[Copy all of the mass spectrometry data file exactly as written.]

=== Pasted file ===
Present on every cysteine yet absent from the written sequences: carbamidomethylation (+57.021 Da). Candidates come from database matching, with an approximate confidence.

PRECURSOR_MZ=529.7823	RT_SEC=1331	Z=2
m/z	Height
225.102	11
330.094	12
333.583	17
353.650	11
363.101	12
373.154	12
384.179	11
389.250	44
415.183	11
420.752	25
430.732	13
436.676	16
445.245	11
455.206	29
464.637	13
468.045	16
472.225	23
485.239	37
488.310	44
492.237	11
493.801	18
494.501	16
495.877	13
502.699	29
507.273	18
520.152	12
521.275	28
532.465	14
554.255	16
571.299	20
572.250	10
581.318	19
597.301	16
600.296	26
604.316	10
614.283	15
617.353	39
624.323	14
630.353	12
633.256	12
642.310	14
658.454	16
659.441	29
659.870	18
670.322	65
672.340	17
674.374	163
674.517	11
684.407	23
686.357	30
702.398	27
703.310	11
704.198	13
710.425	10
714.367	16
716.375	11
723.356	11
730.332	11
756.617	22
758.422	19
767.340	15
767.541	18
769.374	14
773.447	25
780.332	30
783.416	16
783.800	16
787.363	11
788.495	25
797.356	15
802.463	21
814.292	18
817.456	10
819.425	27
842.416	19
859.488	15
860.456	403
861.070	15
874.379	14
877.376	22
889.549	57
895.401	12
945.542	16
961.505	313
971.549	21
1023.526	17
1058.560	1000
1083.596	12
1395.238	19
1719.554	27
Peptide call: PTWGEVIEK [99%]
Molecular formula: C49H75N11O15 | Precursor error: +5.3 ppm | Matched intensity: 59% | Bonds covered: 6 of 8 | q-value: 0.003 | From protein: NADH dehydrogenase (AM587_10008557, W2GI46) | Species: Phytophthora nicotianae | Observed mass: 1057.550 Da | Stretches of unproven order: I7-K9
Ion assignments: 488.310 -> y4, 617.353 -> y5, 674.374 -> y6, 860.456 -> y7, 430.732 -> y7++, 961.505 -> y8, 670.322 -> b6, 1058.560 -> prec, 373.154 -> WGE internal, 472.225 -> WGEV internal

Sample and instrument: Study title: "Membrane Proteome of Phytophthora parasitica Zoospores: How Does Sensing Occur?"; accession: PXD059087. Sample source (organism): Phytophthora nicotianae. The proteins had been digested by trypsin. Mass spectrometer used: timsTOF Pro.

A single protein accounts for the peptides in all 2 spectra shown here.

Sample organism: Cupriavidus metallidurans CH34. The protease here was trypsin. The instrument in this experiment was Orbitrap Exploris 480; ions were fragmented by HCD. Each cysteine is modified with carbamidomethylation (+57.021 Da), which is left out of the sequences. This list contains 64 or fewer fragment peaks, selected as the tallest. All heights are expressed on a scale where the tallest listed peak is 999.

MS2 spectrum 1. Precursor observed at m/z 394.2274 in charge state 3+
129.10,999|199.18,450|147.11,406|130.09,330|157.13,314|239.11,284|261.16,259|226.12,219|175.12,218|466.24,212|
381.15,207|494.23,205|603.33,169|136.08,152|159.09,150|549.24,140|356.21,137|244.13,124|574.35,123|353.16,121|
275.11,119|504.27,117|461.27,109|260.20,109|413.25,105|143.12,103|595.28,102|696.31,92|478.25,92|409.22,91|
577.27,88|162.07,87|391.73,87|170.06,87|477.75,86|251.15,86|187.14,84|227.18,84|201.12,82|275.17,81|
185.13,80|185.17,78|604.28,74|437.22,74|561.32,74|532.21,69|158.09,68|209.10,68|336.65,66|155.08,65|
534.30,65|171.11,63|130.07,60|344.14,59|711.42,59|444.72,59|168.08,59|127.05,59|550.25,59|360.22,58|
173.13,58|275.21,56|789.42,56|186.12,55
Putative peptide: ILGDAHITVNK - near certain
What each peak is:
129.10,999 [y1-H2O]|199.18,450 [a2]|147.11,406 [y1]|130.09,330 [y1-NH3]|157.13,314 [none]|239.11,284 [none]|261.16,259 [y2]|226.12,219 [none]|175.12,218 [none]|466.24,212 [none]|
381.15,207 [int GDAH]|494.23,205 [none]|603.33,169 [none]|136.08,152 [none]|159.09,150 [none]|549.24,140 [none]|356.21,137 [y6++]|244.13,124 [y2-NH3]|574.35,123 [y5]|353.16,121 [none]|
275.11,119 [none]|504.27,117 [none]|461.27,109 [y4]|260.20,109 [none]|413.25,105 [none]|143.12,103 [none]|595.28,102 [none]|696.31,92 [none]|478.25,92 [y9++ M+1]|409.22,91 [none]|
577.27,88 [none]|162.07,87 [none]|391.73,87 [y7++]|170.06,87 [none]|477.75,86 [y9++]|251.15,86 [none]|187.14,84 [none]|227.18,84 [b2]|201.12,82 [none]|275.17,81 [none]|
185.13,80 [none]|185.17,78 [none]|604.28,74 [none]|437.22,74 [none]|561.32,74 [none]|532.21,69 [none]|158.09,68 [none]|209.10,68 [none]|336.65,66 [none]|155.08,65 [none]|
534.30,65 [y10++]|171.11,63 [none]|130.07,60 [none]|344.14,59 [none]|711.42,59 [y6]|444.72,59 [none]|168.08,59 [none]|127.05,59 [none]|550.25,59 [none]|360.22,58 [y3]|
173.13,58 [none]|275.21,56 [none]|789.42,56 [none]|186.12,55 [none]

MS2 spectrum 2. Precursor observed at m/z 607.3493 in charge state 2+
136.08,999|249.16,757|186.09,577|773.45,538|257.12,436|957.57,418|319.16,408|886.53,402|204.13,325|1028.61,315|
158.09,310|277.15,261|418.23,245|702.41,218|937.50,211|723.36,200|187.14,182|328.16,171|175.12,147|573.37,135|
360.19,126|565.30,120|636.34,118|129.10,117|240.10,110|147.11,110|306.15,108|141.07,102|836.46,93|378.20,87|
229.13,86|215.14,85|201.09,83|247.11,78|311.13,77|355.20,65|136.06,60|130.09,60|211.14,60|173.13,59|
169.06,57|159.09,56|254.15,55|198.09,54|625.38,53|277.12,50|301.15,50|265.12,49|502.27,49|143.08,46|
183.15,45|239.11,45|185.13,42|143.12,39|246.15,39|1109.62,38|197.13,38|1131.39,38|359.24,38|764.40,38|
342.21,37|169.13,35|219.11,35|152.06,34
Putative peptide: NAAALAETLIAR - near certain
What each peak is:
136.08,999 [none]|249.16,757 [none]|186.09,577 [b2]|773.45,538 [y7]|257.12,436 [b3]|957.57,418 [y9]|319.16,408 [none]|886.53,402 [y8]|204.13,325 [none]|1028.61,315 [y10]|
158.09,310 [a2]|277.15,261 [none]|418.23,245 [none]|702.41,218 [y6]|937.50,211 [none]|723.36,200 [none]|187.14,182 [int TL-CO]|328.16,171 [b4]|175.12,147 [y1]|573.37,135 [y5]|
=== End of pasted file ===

Present on every cysteine yet absent from the written sequences: carbamidomethylation (+57.021 Da). Candidates come from database matching, with an approximate confidence.

PRECURSOR_MZ=529.7823	RT_SEC=1331	Z=2
m/z	Height
225.102	11
330.094	12
333.583	17
353.650	11
363.101	12
373.154	12
384.179	11
389.250	44
415.183	11
420.752	25
430.732	13
436.676	16
445.245	11
455.206	29
464.637	13
468.045	16
472.225	23
485.239	37
488.310	44
492.237	11
493.801	18
494.501	16
495.877	13
502.699	29
507.273	18
520.152	12
521.275	28
532.465	14
554.255	16
571.299	20
572.250	10
581.318	19
597.301	16
600.296	26
604.316	10
614.283	15
617.353	39
624.323	14
630.353	12
633.256	12
642.310	14
658.454	16
659.441	29
659.870	18
670.322	65
672.340	17
674.374	163
674.517	11
684.407	23
686.357	30
702.398	27
703.310	11
704.198	13
710.425	10
714.367	16
716.375	11
723.356	11
730.332	11
756.617	22
758.422	19
767.340	15
767.541	18
769.374	14
773.447	25
780.332	30
783.416	16
783.800	16
787.363	11
788.495	25
797.356	15
802.463	21
814.292	18
817.456	10
819.425	27
842.416	19
859.488	15
860.456	403
861.070	15
874.379	14
877.376	22
889.549	57
895.401	12
945.542	16
961.505	313
971.549	21
1023.526	17
1058.560	1000
1083.596	12
1395.238	19
1719.554	27
Peptide call: PTWGEVIEK [99%]
Molecular formula: C49H75N11O15 | Precursor error: +5.3 ppm | Matched intensity: 59% | Bonds covered: 6 of 8 | q-value: 0.003 | From protein: NADH dehydrogenase (AM587_10008557, W2GI46) | Species: Phytophthora nicotianae | Observed mass: 1057.550 Da | Stretches of unproven order: I7-K9
Ion assignments: 488.310 -> y4, 617.353 -> y5, 674.374 -> y6, 860.456 -> y7, 430.732 -> y7++, 961.505 -> y8, 670.322 -> b6, 1058.560 -> prec, 373.154 -> WGE internal, 472.225 -> WGEV internal

Sample and instrument: Study title: "Membrane Proteome of Phytophthora parasitica Zoospores: How Does Sensing Occur?"; accession: PXD059087. Sample source (organism): Phytophthora nicotianae. The proteins had been digested by trypsin. Mass spectrometer used: timsTOF Pro.

A single protein accounts for the peptides in all 2 spectra shown here.

Sample organism: Cupriavidus metallidurans CH34. The protease here was trypsin. The instrument in this experiment was Orbitrap Exploris 480; ions were fragmented by HCD. Each cysteine is modified with carbamidomethylation (+57.021 Da), which is left out of the sequences. This list contains 64 or fewer fragment peaks, selected as the tallest. All heights are expressed on a scale where the tallest listed peak is 999.

MS2 spectrum 1. Precursor observed at m/z 394.2274 in charge state 3+
129.10,999|199.18,450|147.11,406|130.09,330|157.13,314|239.11,284|261.16,259|226.12,219|175.12,218|466.24,212|
381.15,207|494.23,205|603.33,169|136.08,152|159.09,150|549.24,140|356.21,137|244.13,124|574.35,123|353.16,121|
275.11,119|504.27,117|461.27,109|260.20,109|413.25,105|143.12,103|595.28,102|696.31,92|478.25,92|409.22,91|
577.27,88|162.07,87|391.73,87|170.06,87|477.75,86|251.15,86|187.14,84|227.18,84|201.12,82|275.17,81|
185.13,80|185.17,78|604.28,74|437.22,74|561.32,74|532.21,69|158.09,68|209.10,68|336.65,66|155.08,65|
534.30,65|171.11,63|130.07,60|344.14,59|711.42,59|444.72,59|168.08,59|127.05,59|550.25,59|360.22,58|
173.13,58|275.21,56|789.42,56|186.12,55
Putative peptide: ILGDAHITVNK - near certain
What each peak is:
129.10,999 [y1-H2O]|199.18,450 [a2]|147.11,406 [y1]|130.09,330 [y1-NH3]|157.13,314 [none]|239.11,284 [none]|261.16,259 [y2]|226.12,219 [none]|175.12,218 [none]|466.24,212 [none]|
381.15,207 [int GDAH]|494.23,205 [none]|603.33,169 [none]|136.08,152 [none]|159.09,150 [none]|549.24,140 [none]|356.21,137 [y6++]|244.13,124 [y2-NH3]|574.35,123 [y5]|353.16,121 [none]|
275.11,119 [none]|504.27,117 [none]|461.27,109 [y4]|260.20,109 [none]|413.25,105 [none]|143.12,103 [none]|595.28,102 [none]|696.31,92 [none]|478.25,92 [y9++ M+1]|409.22,91 [none]|
577.27,88 [none]|162.07,87 [none]|391.73,87 [y7++]|170.06,87 [none]|477.75,86 [y9++]|251.15,86 [none]|187.14,84 [none]|227.18,84 [b2]|201.12,82 [none]|275.17,81 [none]|
185.13,80 [none]|185.17,78 [none]|604.28,74 [none]|437.22,74 [none]|561.32,74 [none]|532.21,69 [none]|158.09,68 [none]|209.10,68 [none]|336.65,66 [none]|155.08,65 [none]|
534.30,65 [y10++]|171.11,63 [none]|130.07,60 [none]|344.14,59 [none]|711.42,59 [y6]|444.72,59 [none]|168.08,59 [none]|127.05,59 [none]|550.25,59 [none]|360.22,58 [y3]|
173.13,58 [none]|275.21,56 [none]|789.42,56 [none]|186.12,55 [none]

MS2 spectrum 2. Precursor observed at m/z 607.3493 in charge state 2+
136.08,999|249.16,757|186.09,577|773.45,538|257.12,436|957.57,418|319.16,408|886.53,402|204.13,325|1028.61,315|
158.09,310|277.15,261|418.23,245|702.41,218|937.50,211|723.36,200|187.14,182|328.16,171|175.12,147|573.37,135|
360.19,126|565.30,120|636.34,118|129.10,117|240.10,110|147.11,110|306.15,108|141.07,102|836.46,93|378.20,87|
229.13,86|215.14,85|201.09,83|247.11,78|311.13,77|355.20,65|136.06,60|130.09,60|211.14,60|173.13,59|
169.06,57|159.09,56|254.15,55|198.09,54|625.38,53|277.12,50|301.15,50|265.12,49|502.27,49|143.08,46|
183.15,45|239.11,45|185.13,42|143.12,39|246.15,39|1109.62,38|197.13,38|1131.39,38|359.24,38|764.40,38|
342.21,37|169.13,35|219.11,35|152.06,34
Putative peptide: NAAALAETLIAR - near certain
What each peak is:
136.08,999 [none]|249.16,757 [none]|186.09,577 [b2]|773.45,538 [y7]|257.12,436 [b3]|957.57,418 [y9]|319.16,408 [none]|886.53,402 [y8]|204.13,325 [none]|1028.61,315 [y10]|
158.09,310 [a2]|277.15,261 [none]|418.23,245 [none]|702.41,218 [y6]|937.50,211 [none]|723.36,200 [none]|187.14,182 [int TL-CO]|328.16,171 [b4]|175.12,147 [y1]|573.37,135 [y5]|